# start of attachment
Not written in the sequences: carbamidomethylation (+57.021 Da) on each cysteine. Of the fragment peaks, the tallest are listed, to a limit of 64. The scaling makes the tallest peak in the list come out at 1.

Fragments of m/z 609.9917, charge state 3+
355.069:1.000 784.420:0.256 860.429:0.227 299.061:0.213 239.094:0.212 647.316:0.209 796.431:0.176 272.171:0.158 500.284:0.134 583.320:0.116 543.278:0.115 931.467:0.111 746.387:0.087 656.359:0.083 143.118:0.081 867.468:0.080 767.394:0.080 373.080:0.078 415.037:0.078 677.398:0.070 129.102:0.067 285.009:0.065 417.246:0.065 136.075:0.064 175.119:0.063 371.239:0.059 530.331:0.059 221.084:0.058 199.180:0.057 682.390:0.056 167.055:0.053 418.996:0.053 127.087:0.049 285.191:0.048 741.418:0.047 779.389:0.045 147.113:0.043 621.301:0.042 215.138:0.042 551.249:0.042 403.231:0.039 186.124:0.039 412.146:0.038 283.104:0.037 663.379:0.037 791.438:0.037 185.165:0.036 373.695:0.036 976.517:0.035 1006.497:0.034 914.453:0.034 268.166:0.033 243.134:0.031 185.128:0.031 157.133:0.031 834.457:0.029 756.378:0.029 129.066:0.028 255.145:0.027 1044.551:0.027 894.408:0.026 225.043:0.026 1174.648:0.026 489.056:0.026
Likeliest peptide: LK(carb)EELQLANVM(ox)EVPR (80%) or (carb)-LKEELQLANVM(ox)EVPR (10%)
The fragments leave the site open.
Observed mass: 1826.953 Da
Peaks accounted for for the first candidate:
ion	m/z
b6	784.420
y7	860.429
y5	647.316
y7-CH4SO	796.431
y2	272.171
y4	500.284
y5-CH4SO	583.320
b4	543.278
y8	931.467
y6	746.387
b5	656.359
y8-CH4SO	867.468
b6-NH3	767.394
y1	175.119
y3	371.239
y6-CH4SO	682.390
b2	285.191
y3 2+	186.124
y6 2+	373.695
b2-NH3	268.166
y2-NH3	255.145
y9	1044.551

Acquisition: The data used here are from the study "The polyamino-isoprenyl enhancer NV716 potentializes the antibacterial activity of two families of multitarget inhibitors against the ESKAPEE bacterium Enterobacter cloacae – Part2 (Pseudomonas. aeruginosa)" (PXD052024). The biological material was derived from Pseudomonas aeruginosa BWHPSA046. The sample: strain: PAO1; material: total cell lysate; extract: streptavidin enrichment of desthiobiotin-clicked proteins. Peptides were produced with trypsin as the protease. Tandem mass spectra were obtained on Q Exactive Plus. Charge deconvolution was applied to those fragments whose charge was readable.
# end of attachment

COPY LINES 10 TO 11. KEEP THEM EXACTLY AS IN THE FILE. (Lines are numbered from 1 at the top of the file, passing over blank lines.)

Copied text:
y7	860.429
y5	647.316